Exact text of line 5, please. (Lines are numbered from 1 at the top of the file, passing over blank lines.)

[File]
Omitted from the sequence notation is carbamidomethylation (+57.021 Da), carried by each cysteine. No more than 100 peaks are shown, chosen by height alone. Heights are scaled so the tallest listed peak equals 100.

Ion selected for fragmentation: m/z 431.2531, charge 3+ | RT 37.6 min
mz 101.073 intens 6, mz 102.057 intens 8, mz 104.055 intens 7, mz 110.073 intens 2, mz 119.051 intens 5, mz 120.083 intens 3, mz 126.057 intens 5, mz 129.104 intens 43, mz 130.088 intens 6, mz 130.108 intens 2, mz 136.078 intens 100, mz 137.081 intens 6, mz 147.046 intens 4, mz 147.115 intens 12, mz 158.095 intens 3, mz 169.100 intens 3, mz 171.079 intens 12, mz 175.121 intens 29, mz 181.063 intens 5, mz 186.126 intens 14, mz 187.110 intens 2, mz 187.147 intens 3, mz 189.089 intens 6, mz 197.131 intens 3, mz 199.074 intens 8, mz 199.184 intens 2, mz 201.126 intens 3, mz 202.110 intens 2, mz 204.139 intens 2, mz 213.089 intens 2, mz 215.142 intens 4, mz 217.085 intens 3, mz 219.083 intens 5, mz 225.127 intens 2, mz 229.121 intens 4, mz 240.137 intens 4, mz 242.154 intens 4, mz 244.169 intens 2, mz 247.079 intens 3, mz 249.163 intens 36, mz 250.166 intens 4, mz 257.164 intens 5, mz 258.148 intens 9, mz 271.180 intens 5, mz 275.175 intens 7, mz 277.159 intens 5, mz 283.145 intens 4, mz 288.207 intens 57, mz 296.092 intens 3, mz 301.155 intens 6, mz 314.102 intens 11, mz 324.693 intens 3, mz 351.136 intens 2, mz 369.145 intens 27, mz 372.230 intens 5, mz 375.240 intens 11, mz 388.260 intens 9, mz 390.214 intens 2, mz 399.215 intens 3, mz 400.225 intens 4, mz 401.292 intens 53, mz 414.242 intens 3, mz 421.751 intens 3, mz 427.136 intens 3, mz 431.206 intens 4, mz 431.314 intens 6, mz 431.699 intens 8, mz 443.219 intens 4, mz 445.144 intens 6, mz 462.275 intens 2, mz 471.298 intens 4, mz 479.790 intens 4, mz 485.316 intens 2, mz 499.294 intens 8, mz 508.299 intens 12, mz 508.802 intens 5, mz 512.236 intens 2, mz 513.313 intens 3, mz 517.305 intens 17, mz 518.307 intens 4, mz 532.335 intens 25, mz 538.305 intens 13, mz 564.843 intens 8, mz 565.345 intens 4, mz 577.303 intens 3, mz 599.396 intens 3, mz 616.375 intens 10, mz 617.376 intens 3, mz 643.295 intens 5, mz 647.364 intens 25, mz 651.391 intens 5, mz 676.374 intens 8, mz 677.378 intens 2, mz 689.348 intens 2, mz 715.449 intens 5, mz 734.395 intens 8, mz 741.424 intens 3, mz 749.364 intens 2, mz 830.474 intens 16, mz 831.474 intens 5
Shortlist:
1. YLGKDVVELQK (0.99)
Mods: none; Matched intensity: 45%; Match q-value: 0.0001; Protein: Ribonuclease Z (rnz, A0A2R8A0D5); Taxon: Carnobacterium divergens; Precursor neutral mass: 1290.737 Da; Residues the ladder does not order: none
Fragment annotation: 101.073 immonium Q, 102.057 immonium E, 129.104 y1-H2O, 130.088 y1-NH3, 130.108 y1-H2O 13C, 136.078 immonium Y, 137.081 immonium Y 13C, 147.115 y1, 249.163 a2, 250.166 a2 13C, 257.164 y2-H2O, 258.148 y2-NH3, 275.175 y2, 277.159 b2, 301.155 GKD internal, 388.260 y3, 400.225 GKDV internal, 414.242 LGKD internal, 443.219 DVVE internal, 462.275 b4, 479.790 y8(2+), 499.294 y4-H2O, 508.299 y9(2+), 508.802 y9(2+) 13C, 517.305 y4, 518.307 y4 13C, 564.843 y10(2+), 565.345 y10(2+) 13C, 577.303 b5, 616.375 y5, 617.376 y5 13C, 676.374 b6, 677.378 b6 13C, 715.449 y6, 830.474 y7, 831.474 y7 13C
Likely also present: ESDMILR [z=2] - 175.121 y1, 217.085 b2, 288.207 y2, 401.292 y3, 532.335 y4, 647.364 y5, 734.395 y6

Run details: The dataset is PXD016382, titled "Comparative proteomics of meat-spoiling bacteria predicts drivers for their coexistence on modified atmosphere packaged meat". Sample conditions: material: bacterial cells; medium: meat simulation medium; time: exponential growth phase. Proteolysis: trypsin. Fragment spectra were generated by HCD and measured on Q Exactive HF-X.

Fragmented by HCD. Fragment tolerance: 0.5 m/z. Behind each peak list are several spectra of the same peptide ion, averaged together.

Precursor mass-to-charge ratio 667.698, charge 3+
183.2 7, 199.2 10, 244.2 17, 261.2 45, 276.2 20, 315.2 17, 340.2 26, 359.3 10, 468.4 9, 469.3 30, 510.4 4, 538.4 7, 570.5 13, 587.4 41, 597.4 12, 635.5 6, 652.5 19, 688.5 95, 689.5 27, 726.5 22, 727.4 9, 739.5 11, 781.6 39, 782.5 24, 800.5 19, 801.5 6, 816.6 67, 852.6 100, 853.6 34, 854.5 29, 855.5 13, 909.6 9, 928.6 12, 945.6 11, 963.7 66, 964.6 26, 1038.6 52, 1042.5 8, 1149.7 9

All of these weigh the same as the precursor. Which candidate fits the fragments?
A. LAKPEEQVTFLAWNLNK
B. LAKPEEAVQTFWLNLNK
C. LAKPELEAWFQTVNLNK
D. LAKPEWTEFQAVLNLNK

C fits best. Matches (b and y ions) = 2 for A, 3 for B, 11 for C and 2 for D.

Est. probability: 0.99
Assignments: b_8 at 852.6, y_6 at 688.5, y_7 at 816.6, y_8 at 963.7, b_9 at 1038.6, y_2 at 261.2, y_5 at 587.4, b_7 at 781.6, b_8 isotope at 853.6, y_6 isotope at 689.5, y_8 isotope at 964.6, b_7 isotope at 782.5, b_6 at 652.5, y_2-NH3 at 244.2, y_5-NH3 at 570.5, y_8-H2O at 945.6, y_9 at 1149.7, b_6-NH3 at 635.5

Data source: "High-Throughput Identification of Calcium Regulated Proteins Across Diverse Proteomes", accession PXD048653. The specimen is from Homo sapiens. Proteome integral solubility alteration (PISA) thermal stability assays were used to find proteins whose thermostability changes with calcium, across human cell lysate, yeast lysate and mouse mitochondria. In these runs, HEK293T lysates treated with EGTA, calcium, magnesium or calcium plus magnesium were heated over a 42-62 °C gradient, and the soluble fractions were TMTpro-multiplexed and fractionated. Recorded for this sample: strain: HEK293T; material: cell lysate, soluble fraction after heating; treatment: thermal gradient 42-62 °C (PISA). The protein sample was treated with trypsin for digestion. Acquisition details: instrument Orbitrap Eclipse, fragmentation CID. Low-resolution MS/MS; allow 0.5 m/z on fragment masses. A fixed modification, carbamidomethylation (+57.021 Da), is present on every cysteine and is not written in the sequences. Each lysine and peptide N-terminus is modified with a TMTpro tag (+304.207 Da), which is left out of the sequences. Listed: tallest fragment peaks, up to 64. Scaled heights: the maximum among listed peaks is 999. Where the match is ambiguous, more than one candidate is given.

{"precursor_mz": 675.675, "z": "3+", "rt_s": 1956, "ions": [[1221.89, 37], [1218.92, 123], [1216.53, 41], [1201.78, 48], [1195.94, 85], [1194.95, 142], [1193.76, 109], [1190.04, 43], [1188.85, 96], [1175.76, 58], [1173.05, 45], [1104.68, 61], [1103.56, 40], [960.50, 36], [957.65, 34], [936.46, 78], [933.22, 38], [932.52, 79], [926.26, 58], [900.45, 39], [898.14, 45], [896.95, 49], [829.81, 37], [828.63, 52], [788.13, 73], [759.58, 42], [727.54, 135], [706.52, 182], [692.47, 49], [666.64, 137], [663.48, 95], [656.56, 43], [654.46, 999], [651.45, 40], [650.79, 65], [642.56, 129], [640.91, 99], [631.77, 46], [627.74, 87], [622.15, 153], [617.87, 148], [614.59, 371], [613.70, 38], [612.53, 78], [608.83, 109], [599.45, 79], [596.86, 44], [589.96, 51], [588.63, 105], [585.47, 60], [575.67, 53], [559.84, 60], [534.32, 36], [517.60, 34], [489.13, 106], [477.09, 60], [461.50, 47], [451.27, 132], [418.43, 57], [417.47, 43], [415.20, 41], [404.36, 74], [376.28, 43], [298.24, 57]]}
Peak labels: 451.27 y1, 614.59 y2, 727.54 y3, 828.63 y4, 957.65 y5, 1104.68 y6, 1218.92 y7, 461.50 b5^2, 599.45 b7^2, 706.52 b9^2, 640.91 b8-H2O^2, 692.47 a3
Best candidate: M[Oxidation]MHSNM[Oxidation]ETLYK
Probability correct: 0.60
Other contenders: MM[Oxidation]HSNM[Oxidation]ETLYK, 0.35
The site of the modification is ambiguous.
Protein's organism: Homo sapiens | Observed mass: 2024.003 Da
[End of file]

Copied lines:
1. YLGKDVVELQK (0.99)